Data Annotation Strategy for Resume Parser (Images with Grouped Bounding Boxes)?

Hey All!

I'm working on building a resume parser, and wanted to ask for some advice on my data annotation strategy. I have images of documents, and I'm predicting bounding boxes and doing OCR to get the text output. I want to group together the predictions in a few ways:

  1. Group together multi-line bullet points
  2. Group together all the bullet points under Roles and responsibilities
  3. Group together the blue box and the roles and responsibilities

This is just one example of a resume template, but there are of course many different templates. My idea is to use the position on the page, the document layout, and the text content to group blobs of text together using something like a graph neural network, and then leverage the cleaned up output for some downstream tasks like classification and NER. I'm having a hard time getting started because it's not clear the best way to annotate for this task. I'm thinking maybe the best approach is to write some custom javascript for the front-end to enable linking together the bounding boxes? Definitely open to any ideas :slight_smile:

It's a little extra complicated because there are multiple experience in one image / document, so I can't just label the "class" of the bounding box, because I need to differentiate between experience record #1 at Align Technology and experience record #2 at Amerisourceberger.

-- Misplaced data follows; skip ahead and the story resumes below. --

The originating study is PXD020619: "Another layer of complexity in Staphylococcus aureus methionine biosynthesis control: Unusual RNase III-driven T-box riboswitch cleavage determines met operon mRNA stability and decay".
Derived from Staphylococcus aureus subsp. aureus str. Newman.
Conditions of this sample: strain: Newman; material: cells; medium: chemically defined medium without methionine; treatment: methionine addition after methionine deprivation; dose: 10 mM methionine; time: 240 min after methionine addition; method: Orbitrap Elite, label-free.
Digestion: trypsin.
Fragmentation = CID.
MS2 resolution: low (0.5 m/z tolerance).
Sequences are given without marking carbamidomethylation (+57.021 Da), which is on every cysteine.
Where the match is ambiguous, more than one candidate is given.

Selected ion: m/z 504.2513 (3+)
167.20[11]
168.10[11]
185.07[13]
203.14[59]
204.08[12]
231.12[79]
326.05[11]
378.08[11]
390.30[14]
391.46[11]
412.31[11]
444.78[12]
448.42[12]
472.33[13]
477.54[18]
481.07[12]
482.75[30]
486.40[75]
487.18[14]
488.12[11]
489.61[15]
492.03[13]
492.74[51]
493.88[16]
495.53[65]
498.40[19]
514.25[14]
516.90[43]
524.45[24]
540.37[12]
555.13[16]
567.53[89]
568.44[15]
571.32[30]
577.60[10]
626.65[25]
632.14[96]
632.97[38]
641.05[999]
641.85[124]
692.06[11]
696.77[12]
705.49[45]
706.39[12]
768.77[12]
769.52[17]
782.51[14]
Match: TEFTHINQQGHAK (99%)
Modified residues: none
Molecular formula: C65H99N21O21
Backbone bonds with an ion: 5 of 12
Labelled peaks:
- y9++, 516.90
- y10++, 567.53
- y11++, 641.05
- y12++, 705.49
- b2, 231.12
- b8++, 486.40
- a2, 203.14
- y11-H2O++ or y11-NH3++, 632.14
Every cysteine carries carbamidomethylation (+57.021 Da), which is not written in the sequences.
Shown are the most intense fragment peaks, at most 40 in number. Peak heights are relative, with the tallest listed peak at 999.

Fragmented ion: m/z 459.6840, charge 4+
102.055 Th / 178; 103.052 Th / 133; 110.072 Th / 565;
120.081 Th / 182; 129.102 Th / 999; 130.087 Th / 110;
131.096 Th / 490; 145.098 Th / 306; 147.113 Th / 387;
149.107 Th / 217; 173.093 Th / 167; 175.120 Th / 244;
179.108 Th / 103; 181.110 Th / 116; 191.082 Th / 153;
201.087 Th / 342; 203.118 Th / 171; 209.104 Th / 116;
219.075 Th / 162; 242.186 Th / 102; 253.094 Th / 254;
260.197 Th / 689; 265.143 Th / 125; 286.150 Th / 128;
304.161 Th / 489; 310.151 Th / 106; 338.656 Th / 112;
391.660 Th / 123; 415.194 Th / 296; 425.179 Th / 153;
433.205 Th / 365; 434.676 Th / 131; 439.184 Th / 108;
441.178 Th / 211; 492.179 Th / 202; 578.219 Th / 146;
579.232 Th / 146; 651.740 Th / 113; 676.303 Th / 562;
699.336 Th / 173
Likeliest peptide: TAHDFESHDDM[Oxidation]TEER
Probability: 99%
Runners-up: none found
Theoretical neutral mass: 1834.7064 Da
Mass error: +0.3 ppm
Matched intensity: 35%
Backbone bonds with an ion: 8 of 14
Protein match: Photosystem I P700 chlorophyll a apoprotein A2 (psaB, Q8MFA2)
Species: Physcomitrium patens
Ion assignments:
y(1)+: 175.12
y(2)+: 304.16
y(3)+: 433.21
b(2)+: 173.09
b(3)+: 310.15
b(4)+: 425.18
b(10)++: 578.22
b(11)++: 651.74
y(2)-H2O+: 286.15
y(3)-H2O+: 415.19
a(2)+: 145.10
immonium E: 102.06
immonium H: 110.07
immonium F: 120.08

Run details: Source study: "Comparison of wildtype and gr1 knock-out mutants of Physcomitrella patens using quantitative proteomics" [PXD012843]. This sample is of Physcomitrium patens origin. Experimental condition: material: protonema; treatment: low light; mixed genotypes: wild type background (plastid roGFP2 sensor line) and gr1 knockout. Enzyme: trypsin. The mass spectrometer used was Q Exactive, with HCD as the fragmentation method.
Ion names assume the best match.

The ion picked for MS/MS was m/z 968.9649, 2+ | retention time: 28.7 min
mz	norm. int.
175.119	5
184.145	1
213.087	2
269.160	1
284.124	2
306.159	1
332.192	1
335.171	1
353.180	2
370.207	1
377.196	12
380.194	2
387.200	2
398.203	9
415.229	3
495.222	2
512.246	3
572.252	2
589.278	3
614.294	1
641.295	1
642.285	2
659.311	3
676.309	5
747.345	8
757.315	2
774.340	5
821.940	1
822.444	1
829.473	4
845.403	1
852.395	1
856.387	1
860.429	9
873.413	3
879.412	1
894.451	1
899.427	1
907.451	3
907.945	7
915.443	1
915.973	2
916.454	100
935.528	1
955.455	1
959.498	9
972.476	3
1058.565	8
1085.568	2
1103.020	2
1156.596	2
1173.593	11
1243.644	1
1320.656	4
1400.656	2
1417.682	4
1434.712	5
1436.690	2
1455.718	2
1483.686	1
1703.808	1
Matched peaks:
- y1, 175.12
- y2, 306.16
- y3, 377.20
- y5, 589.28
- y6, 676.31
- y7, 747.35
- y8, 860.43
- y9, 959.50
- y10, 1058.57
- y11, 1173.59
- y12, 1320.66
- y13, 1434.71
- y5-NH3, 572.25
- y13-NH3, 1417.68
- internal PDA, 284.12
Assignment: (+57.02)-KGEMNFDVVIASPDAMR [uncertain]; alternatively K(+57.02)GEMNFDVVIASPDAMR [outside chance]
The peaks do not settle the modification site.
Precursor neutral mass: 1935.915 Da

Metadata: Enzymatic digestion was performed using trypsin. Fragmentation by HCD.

I've also thought about other strategies like using larger bounding boxes that cover larger document sections, but then I run into issues with multiple page documents and more diverse layouts where sections are disconnected or there are other pieces in between two related text fields.

Any recommendations / advice?

Thanks!

Daniel

There's definitely other people working on this type of problem, and I think there's lots of tasks that come down to this sort of thing. But I haven't had much experience with it myself, so I don't have many concrete suggestions.

Have you considered doing it as a computer vision task first? You could think of it like object detection or image segmentation and use that sort of approach. You can imagine doing this sort of task with a writing system you don't know: from that perspective, it's a visual task rather than an NLP one. The boundaries are quite sharp so it's probably relatively easy on the scale of image segmentation or object detection tasks.

There are also some APIs for this. For instance, I think AWS have a product called "textract" that might be helpful. I've never used it though.

Hey @honnibal, thanks a million for the reply :slight_smile:

My main question is if Prodigy supports grouping / linking together bounding boxes during image labeling?